Radial Head

Radial Head


  • Radial head fractures account for 1.7% to 5.4% of all fractures, and one-third of all elbow fractures.

  • One-third of patients have associated injuries such as fracture or ligamentous damage of the shoulder, humerus, forearm, wrist, or hand.


  • The capitellum and the radial head are reciprocally curved.

  • Force transmission across the radiocapitellar articulation takes place at all angles of elbow flexion and is greatest in full extension.

  • Full rotation of the head of the radius requires accurate anatomic positioning in the lesser sigmoid notch.

  • The radial head plays a role in valgus stability of the elbow, but the degree of conferred stability remains disputed.

  • The radial head is a secondary restraint to valgus forces and seems to function by shifting the center of varus-valgus rotation laterally, so the moment arm and forces on the medial ligaments are smaller.

  • Clinically, the radial head is most important when there is injury to both the ligamentous and muscle-tendon units about the elbow.

  • The radial head acts in concert with the interosseous ligament of the forearm to provide longitudinal stability.

  • Proximal migration of the radius can occur after radial head excision if the interosseous ligament is disrupted.


  • Most injuries result from a fall onto the outstretched hand, the higher energy injuries representing falls from a height or during sports.

  • The radial head fractures when it impacts the capitellum. This may occur with a pure axial load, with a posterolateral rotatory force, or as
    the radial head dislocates posteriorly as part of a posterior Monteggia fracture or posterior olecranon fracture-dislocation.

    • Axial load at 0 to 35 degrees elbow flexion results in a coronoid fracture.

    • Axial load at 0 to 80 degrees elbow flexion results in a radial head fracture.

  • It is frequently associated with injury to the ligamentous structures of the elbow.

  • It is less commonly associated with fracture of the capitellum.


  • Patients typically present with limited elbow and forearm motion and pain on passive rotation of the forearm.

  • Well-localized tenderness overlying the radial head may be present, as well as an elbow effusion.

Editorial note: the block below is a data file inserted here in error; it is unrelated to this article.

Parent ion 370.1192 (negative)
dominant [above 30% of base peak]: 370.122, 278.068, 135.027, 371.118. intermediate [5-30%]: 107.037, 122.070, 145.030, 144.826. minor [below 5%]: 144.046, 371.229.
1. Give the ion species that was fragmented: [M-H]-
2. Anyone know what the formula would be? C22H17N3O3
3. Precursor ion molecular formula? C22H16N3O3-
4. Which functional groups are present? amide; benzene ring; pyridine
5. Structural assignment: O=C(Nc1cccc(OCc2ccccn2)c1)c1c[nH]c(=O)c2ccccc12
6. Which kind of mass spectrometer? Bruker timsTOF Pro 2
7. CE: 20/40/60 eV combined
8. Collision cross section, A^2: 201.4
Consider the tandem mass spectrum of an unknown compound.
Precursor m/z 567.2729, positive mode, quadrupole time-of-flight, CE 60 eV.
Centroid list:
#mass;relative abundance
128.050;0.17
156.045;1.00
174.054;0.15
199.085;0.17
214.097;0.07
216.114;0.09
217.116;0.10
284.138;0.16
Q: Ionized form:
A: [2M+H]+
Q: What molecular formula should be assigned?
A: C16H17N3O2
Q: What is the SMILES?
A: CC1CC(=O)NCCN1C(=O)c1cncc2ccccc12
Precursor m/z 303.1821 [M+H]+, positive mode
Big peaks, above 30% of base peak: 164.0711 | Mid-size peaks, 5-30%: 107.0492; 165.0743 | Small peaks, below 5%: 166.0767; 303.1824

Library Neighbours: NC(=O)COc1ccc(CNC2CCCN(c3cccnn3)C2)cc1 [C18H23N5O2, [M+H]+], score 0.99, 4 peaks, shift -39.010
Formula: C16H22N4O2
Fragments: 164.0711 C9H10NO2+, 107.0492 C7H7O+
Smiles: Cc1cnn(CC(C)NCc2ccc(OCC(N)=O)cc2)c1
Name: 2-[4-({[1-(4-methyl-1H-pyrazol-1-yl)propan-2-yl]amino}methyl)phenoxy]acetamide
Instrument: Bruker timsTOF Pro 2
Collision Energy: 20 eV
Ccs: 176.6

• The ipsilateral distal forearm and wrist should be examined. Tenderness to palpation or stress at the distal radioulnar joint may indicate the presence of an Essex-Lopresti lesion (radial head fracturedislocation with associated interosseous ligament and distal radioulnar joint disruption).

  • Medial collateral ligament competence should be tested, especially with type IV radial head fractures in which valgus instability may result. This may be difficult in the acute setting.

  • Aspiration of the hemarthrosis through a direct lateral approach with injection of lidocaine will decrease acute pain and allow evaluation of passive range of motion. This can help identify a mechanical block to motion.


  • Standard anteroposterior (AP) and lateral radiographs of the elbow should be obtained, with oblique views (Greenspan view) for further fracture definition or in cases in which fracture is suspected but not apparent on AP and lateral views.

  • A Greenspan view is taken with the forearm in neutral rotation and the radiographic beam angled 45 degrees cephalad; this view provides visualization of the radiocapitellar articulation (Fig. 20.1).

  • Nondisplaced fractures may not be readily appreciable, but they may be suggested by a positive fat pad sign (posterior more sensitive than anterior) on the lateral radiograph, especially if clinically suspected.

  • Complaints of forearm or wrist pain should be assessed with appropriate radiographic evaluation.

  • Computed tomography of the elbow may be utilized for further fracture definition for preoperative planning, especially in cases of comminution or fragment displacement.

FIGURE 20.1 Schematic and radiograph demonstrating the radial head-capitellum view. (Reproduced with permission from Greenspan A. Orthopedic Imaging. Philadelphia: Lippincott Williams & Wilkins; 2004.)

FIGURE 20.2 Mason classification of radial head and neck fractures. (From Broberg MA, Morrey BF. Results of treatment of fracture-dislocations to the elbow. Clin Orthop 1987;216:109.)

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Jun 17, 2016 | Posted by in ORTHOPEDIC | Comments Off on Radial Head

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